Trigger warning: This article contains material related to suicide and mental illness. Discretion is advised. If these topics cause emotional, mental, or physical distress, please call your National Suicide Prevention Hotline.
A body found in the St. Lawrence river of Montreal the night of October 4th, 2018 mentioned in a few news articles, was my husband, Anand Almeida. I can talk forever about suicide statistics, that every 40 seconds someone in the world dies by suicide. But it doesn’t hit home until it happens to you or someone you know.
From September 28, 2018, when I last saw Anand and filed a missing person’s report, I was in daily contact with the police till the morning of October 5, 2018, when the police came to tell me his body was found. That week and day were the worst in my entire life.
At the risk of being blamed for Anand’s death and possibly facing repercussions for speaking the truth about the cause of his death, I was candid about what happened. The backlash, coming in particular from relatives/community members, especially those from India, primarily because there is very little understanding about mental illness and where “keeping appearances” is of utmost importance.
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I will not waiver from a vow I made a few days before Anand’s funeral, which was held a week after he was found. That I would not be silent. I would not let Anand’s death be in vain. That his struggle with depression, which had been going on since his teenage years, would be acknowledged, not hidden. That I would break this bullshit notion of saving face and giving more importance to “what will people say/think” rather than helping a loved one in need.
This need to “keep appearances” carries on amongst Indian diaspora even in North America and elsewhere. I and many other foreign-born Indians can attest to how this has made life miserable for many of us, even though we were not born or raised in the motherland.
What is far more crucial than what small minds will think and say, is that Anand’s and my story will be a catalyst for change. To wake people up, so that someone else does not have to face internal struggles alone; so that others don’t have to experience the sort of painful and tragic loss our families and friends have. To those who are in a dark space and feel like you have nowhere to turn to, you are not alone. To those who have lost someone to suicide and are struggling with the grief, you are not alone. Reach out to a local helpline or grief support group, you will be met with someone who understands to talk to or be directed to resources to help you and cater better to your needs. Apart from supportive family and friends, counseling and grief support groups have been a saving grace for my grief and healing journey which I am still on and will most likely be on for a while.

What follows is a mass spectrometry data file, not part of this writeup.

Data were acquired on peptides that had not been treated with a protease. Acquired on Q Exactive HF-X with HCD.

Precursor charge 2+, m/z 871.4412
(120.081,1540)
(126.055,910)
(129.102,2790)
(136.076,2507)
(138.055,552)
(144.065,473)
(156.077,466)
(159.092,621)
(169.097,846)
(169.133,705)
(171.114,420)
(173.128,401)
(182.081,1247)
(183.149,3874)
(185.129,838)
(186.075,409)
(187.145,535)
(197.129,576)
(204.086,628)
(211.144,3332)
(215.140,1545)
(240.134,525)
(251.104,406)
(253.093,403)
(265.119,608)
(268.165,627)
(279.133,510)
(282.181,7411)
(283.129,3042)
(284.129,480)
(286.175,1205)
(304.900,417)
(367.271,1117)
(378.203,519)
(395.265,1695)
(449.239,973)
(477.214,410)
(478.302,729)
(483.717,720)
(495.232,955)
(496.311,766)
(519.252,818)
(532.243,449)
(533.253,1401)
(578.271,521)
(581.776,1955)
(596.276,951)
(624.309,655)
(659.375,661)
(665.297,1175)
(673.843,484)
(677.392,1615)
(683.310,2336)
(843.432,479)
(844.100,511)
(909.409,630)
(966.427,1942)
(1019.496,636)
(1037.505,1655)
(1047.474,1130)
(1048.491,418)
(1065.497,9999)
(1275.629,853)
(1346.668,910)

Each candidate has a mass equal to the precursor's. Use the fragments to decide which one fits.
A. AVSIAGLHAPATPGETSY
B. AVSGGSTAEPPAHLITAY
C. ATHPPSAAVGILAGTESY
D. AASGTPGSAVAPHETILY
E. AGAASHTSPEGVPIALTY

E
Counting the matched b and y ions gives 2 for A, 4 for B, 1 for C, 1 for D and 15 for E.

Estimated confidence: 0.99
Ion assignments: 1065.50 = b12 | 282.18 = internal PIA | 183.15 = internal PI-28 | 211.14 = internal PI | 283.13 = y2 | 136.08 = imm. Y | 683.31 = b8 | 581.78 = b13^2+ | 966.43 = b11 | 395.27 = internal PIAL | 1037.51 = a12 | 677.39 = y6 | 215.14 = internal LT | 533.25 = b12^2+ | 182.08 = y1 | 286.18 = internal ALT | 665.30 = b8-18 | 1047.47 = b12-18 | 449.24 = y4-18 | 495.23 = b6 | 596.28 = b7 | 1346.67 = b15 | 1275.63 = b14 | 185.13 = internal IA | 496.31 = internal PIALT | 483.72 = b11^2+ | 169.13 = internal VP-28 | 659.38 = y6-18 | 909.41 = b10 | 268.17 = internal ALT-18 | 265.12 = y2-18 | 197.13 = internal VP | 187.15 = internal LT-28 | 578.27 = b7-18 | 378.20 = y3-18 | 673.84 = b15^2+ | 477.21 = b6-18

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If our story will save at least one life, ease the pain of at least one person; taking on all the awful things people might say in response to my advocacy is fine. For it pales in comparison to having lost the love of my life, and I wish that on no one. The only way to prevent these tragedies is by speaking the truth. I have a responsibility to do that. My conscience overrides my vanity, ego and fears.
Anand and I had our good times. We were each other’s rock and anchor; however, he was not easy to be around all the time. He made decisions that were self-destructive and hurtful to both of us, right till the very end. While I don’t encourage anyone to abandon someone during their darkest hour. Just because I stayed with him, does not mean I would encourage anyone to stay or look down on someone who left similar circumstances to save their sanity. As a caregiver, the whole situation took a toll on my mental health. Anand did things that gave me justifiable reasons to leave him. The caregiver as much as the individual suffering from a mental illness, both need a support system.